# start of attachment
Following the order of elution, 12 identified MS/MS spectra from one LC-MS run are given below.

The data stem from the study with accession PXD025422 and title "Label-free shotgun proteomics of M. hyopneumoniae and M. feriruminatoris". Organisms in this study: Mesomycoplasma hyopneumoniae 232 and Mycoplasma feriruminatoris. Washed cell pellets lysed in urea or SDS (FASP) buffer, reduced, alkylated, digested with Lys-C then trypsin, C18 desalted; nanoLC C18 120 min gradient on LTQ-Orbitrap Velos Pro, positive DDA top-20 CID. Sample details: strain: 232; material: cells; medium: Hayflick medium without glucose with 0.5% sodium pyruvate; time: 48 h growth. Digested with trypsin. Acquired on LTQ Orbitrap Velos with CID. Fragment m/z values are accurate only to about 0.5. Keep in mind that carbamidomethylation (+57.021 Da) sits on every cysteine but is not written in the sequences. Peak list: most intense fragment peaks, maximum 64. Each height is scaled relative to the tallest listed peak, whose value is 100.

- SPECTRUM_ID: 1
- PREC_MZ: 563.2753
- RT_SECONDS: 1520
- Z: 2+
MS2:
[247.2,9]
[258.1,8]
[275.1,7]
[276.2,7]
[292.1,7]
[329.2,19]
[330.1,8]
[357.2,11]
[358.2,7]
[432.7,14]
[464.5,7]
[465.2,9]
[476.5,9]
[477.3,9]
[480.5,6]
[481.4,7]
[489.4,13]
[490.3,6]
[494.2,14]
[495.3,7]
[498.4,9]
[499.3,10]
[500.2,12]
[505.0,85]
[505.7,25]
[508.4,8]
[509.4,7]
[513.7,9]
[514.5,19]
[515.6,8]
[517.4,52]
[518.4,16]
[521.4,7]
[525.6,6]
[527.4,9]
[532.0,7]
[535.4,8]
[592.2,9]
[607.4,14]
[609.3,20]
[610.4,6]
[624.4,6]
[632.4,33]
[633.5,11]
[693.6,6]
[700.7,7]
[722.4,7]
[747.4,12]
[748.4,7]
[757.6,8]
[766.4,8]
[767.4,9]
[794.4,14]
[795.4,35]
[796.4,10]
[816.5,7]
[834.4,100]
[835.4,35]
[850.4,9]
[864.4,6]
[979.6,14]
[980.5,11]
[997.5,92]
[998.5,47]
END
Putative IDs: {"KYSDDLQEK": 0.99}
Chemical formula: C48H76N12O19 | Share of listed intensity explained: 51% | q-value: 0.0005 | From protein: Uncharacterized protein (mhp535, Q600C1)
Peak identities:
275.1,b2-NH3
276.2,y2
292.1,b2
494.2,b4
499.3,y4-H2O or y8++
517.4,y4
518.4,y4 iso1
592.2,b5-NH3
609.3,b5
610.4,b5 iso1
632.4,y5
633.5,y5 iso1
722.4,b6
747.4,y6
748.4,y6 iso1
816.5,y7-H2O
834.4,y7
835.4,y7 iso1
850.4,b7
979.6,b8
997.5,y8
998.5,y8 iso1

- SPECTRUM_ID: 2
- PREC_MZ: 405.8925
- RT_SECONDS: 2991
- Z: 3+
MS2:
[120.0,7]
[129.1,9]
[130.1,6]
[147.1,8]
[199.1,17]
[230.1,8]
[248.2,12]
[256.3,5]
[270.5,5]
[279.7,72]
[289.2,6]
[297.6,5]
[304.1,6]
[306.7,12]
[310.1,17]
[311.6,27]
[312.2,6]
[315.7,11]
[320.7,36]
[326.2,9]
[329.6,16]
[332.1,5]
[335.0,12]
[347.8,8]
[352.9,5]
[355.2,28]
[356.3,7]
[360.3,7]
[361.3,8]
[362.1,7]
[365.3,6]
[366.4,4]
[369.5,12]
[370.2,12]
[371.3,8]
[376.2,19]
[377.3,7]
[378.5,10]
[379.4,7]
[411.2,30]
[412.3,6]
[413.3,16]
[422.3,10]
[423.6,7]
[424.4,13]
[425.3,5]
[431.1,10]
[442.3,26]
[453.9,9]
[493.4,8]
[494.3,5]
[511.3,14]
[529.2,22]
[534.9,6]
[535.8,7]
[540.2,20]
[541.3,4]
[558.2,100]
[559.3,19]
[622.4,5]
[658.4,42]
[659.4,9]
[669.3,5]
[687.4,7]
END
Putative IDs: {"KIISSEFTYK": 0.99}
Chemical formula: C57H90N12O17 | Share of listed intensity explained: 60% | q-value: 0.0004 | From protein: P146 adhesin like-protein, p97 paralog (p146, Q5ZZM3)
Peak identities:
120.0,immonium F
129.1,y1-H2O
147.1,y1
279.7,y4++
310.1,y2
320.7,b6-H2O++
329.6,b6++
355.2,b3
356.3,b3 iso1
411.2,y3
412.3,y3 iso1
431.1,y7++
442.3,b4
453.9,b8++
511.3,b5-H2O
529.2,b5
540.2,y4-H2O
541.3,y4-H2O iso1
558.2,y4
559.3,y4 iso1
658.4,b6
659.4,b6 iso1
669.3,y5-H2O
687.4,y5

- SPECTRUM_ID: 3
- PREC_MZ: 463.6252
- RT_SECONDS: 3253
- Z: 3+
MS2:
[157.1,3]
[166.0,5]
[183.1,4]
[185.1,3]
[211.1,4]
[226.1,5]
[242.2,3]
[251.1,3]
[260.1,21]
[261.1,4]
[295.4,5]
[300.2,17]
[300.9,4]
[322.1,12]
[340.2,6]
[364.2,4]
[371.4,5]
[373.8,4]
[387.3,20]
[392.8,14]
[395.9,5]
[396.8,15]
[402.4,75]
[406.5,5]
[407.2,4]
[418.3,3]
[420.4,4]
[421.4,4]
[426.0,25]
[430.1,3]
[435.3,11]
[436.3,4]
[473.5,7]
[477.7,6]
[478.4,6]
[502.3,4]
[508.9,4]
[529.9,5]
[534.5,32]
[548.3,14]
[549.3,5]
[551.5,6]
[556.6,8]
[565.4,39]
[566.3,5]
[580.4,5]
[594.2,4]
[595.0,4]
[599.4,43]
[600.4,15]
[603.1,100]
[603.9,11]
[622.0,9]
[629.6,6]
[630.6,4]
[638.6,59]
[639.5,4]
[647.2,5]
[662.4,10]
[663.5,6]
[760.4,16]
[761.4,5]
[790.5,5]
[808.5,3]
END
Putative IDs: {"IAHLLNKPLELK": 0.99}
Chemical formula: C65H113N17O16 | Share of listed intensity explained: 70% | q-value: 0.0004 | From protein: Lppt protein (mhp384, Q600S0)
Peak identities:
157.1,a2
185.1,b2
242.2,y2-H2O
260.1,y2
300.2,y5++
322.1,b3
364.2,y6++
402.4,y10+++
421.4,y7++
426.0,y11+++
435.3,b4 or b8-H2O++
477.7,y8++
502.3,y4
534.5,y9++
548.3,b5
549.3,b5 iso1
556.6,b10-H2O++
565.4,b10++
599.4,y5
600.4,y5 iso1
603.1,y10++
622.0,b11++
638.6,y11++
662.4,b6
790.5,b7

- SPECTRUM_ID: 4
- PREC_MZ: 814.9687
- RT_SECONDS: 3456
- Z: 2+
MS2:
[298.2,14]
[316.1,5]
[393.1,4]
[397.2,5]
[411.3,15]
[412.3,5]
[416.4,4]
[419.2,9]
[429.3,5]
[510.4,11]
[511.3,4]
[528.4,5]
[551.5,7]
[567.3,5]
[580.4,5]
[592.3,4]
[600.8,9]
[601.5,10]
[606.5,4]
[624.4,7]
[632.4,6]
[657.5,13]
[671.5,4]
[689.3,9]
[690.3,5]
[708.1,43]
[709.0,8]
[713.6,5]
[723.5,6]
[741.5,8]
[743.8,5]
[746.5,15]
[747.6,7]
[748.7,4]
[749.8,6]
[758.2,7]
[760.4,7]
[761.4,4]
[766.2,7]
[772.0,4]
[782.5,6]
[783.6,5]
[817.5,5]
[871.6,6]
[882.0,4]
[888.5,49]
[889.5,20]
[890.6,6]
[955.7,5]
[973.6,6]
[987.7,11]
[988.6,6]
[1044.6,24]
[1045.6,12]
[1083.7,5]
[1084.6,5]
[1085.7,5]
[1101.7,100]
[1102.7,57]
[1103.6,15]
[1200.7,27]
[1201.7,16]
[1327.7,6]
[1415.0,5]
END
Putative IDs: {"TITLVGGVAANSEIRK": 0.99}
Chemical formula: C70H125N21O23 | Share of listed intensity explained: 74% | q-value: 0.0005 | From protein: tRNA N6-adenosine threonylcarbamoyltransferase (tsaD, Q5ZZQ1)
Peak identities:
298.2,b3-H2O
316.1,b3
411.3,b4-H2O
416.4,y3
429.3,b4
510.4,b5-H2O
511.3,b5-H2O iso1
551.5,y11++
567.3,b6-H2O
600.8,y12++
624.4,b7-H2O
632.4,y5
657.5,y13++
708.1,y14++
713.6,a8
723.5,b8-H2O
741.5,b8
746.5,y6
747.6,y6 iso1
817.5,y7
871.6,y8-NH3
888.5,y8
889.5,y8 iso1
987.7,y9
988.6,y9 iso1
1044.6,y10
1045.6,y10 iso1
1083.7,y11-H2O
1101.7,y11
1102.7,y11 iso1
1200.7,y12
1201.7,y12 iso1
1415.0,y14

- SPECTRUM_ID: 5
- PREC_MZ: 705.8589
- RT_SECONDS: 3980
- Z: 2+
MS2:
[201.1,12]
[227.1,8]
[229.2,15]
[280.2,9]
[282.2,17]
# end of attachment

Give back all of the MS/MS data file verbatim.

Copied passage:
Following the order of elution, 12 identified MS/MS spectra from one LC-MS run are given below.

The data stem from the study with accession PXD025422 and title "Label-free shotgun proteomics of M. hyopneumoniae and M. feriruminatoris". Organisms in this study: Mesomycoplasma hyopneumoniae 232 and Mycoplasma feriruminatoris. Washed cell pellets lysed in urea or SDS (FASP) buffer, reduced, alkylated, digested with Lys-C then trypsin, C18 desalted; nanoLC C18 120 min gradient on LTQ-Orbitrap Velos Pro, positive DDA top-20 CID. Sample details: strain: 232; material: cells; medium: Hayflick medium without glucose with 0.5% sodium pyruvate; time: 48 h growth. Digested with trypsin. Acquired on LTQ Orbitrap Velos with CID. Fragment m/z values are accurate only to about 0.5. Keep in mind that carbamidomethylation (+57.021 Da) sits on every cysteine but is not written in the sequences. Peak list: most intense fragment peaks, maximum 64. Each height is scaled relative to the tallest listed peak, whose value is 100.

- SPECTRUM_ID: 1
- PREC_MZ: 563.2753
- RT_SECONDS: 1520
- Z: 2+
MS2:
[247.2,9]
[258.1,8]
[275.1,7]
[276.2,7]
[292.1,7]
[329.2,19]
[330.1,8]
[357.2,11]
[358.2,7]
[432.7,14]
[464.5,7]
[465.2,9]
[476.5,9]
[477.3,9]
[480.5,6]
[481.4,7]
[489.4,13]
[490.3,6]
[494.2,14]
[495.3,7]
[498.4,9]
[499.3,10]
[500.2,12]
[505.0,85]
[505.7,25]
[508.4,8]
[509.4,7]
[513.7,9]
[514.5,19]
[515.6,8]
[517.4,52]
[518.4,16]
[521.4,7]
[525.6,6]
[527.4,9]
[532.0,7]
[535.4,8]
[592.2,9]
[607.4,14]
[609.3,20]
[610.4,6]
[624.4,6]
[632.4,33]
[633.5,11]
[693.6,6]
[700.7,7]
[722.4,7]
[747.4,12]
[748.4,7]
[757.6,8]
[766.4,8]
[767.4,9]
[794.4,14]
[795.4,35]
[796.4,10]
[816.5,7]
[834.4,100]
[835.4,35]
[850.4,9]
[864.4,6]
[979.6,14]
[980.5,11]
[997.5,92]
[998.5,47]
END
Putative IDs: {"KYSDDLQEK": 0.99}
Chemical formula: C48H76N12O19 | Share of listed intensity explained: 51% | q-value: 0.0005 | From protein: Uncharacterized protein (mhp535, Q600C1)
Peak identities:
275.1,b2-NH3
276.2,y2
292.1,b2
494.2,b4
499.3,y4-H2O or y8++
517.4,y4
518.4,y4 iso1
592.2,b5-NH3
609.3,b5
610.4,b5 iso1
632.4,y5
633.5,y5 iso1
722.4,b6
747.4,y6
748.4,y6 iso1
816.5,y7-H2O
834.4,y7
835.4,y7 iso1
850.4,b7
979.6,b8
997.5,y8
998.5,y8 iso1

- SPECTRUM_ID: 2
- PREC_MZ: 405.8925
- RT_SECONDS: 2991
- Z: 3+
MS2:
[120.0,7]
[129.1,9]
[130.1,6]
[147.1,8]
[199.1,17]
[230.1,8]
[248.2,12]
[256.3,5]
[270.5,5]
[279.7,72]
[289.2,6]
[297.6,5]
[304.1,6]
[306.7,12]
[310.1,17]
[311.6,27]
[312.2,6]
[315.7,11]
[320.7,36]
[326.2,9]
[329.6,16]
[332.1,5]
[335.0,12]
[347.8,8]
[352.9,5]
[355.2,28]
[356.3,7]
[360.3,7]
[361.3,8]
[362.1,7]
[365.3,6]
[366.4,4]
[369.5,12]
[370.2,12]
[371.3,8]
[376.2,19]
[377.3,7]
[378.5,10]
[379.4,7]
[411.2,30]
[412.3,6]
[413.3,16]
[422.3,10]
[423.6,7]
[424.4,13]
[425.3,5]
[431.1,10]
[442.3,26]
[453.9,9]
[493.4,8]
[494.3,5]
[511.3,14]
[529.2,22]
[534.9,6]
[535.8,7]
[540.2,20]
[541.3,4]
[558.2,100]
[559.3,19]
[622.4,5]
[658.4,42]
[659.4,9]
[669.3,5]
[687.4,7]
END
Putative IDs: {"KIISSEFTYK": 0.99}
Chemical formula: C57H90N12O17 | Share of listed intensity explained: 60% | q-value: 0.0004 | From protein: P146 adhesin like-protein, p97 paralog (p146, Q5ZZM3)
Peak identities:
120.0,immonium F
129.1,y1-H2O
147.1,y1
279.7,y4++
310.1,y2
320.7,b6-H2O++
329.6,b6++
355.2,b3
356.3,b3 iso1
411.2,y3
412.3,y3 iso1
431.1,y7++
442.3,b4
453.9,b8++
511.3,b5-H2O
529.2,b5
540.2,y4-H2O
541.3,y4-H2O iso1
558.2,y4
559.3,y4 iso1
658.4,b6
659.4,b6 iso1
669.3,y5-H2O
687.4,y5

- SPECTRUM_ID: 3
- PREC_MZ: 463.6252
- RT_SECONDS: 3253
- Z: 3+
MS2:
[157.1,3]
[166.0,5]
[183.1,4]
[185.1,3]
[211.1,4]
[226.1,5]
[242.2,3]
[251.1,3]
[260.1,21]
[261.1,4]
[295.4,5]
[300.2,17]
[300.9,4]
[322.1,12]
[340.2,6]
[364.2,4]
[371.4,5]
[373.8,4]
[387.3,20]
[392.8,14]
[395.9,5]
[396.8,15]
[402.4,75]
[406.5,5]
[407.2,4]
[418.3,3]
[420.4,4]
[421.4,4]
[426.0,25]
[430.1,3]
[435.3,11]
[436.3,4]
[473.5,7]
[477.7,6]
[478.4,6]
[502.3,4]
[508.9,4]
[529.9,5]
[534.5,32]
[548.3,14]
[549.3,5]
[551.5,6]
[556.6,8]
[565.4,39]
[566.3,5]
[580.4,5]
[594.2,4]
[595.0,4]
[599.4,43]
[600.4,15]
[603.1,100]
[603.9,11]
[622.0,9]
[629.6,6]
[630.6,4]
[638.6,59]
[639.5,4]
[647.2,5]
[662.4,10]
[663.5,6]
[760.4,16]
[761.4,5]
[790.5,5]
[808.5,3]
END
Putative IDs: {"IAHLLNKPLELK": 0.99}
Chemical formula: C65H113N17O16 | Share of listed intensity explained: 70% | q-value: 0.0004 | From protein: Lppt protein (mhp384, Q600S0)
Peak identities:
157.1,a2
185.1,b2
242.2,y2-H2O
260.1,y2
300.2,y5++
322.1,b3
364.2,y6++
402.4,y10+++
421.4,y7++
426.0,y11+++
435.3,b4 or b8-H2O++
477.7,y8++
502.3,y4
534.5,y9++
548.3,b5
549.3,b5 iso1
556.6,b10-H2O++
565.4,b10++
599.4,y5
600.4,y5 iso1
603.1,y10++
622.0,b11++
638.6,y11++
662.4,b6
790.5,b7

- SPECTRUM_ID: 4
- PREC_MZ: 814.9687
- RT_SECONDS: 3456
- Z: 2+
MS2:
[298.2,14]
[316.1,5]
[393.1,4]
[397.2,5]
[411.3,15]
[412.3,5]
[416.4,4]
[419.2,9]
[429.3,5]
[510.4,11]
[511.3,4]
[528.4,5]
[551.5,7]
[567.3,5]
[580.4,5]
[592.3,4]
[600.8,9]
[601.5,10]
[606.5,4]
[624.4,7]
[632.4,6]
[657.5,13]
[671.5,4]
[689.3,9]
[690.3,5]
[708.1,43]
[709.0,8]
[713.6,5]
[723.5,6]
[741.5,8]
[743.8,5]
[746.5,15]
[747.6,7]
[748.7,4]
[749.8,6]
[758.2,7]
[760.4,7]
[761.4,4]
[766.2,7]
[772.0,4]
[782.5,6]
[783.6,5]
[817.5,5]
[871.6,6]
[882.0,4]
[888.5,49]
[889.5,20]
[890.6,6]
[955.7,5]
[973.6,6]
[987.7,11]
[988.6,6]
[1044.6,24]
[1045.6,12]
[1083.7,5]
[1084.6,5]
[1085.7,5]
[1101.7,100]
[1102.7,57]
[1103.6,15]
[1200.7,27]
[1201.7,16]
[1327.7,6]
[1415.0,5]
END
Putative IDs: {"TITLVGGVAANSEIRK": 0.99}
Chemical formula: C70H125N21O23 | Share of listed intensity explained: 74% | q-value: 0.0005 | From protein: tRNA N6-adenosine threonylcarbamoyltransferase (tsaD, Q5ZZQ1)
Peak identities:
298.2,b3-H2O
316.1,b3
411.3,b4-H2O
416.4,y3
429.3,b4
510.4,b5-H2O
511.3,b5-H2O iso1
551.5,y11++
567.3,b6-H2O
600.8,y12++
624.4,b7-H2O
632.4,y5
657.5,y13++
708.1,y14++
713.6,a8
723.5,b8-H2O
741.5,b8
746.5,y6
747.6,y6 iso1
817.5,y7
871.6,y8-NH3
888.5,y8
889.5,y8 iso1
987.7,y9
988.6,y9 iso1
1044.6,y10
1045.6,y10 iso1
1083.7,y11-H2O
1101.7,y11
1102.7,y11 iso1
1200.7,y12
1201.7,y12 iso1
1415.0,y14

- SPECTRUM_ID: 5
- PREC_MZ: 705.8589
- RT_SECONDS: 3980
- Z: 2+
MS2:
[201.1,12]
[227.1,8]
[229.2,15]
[280.2,9]
[282.2,17]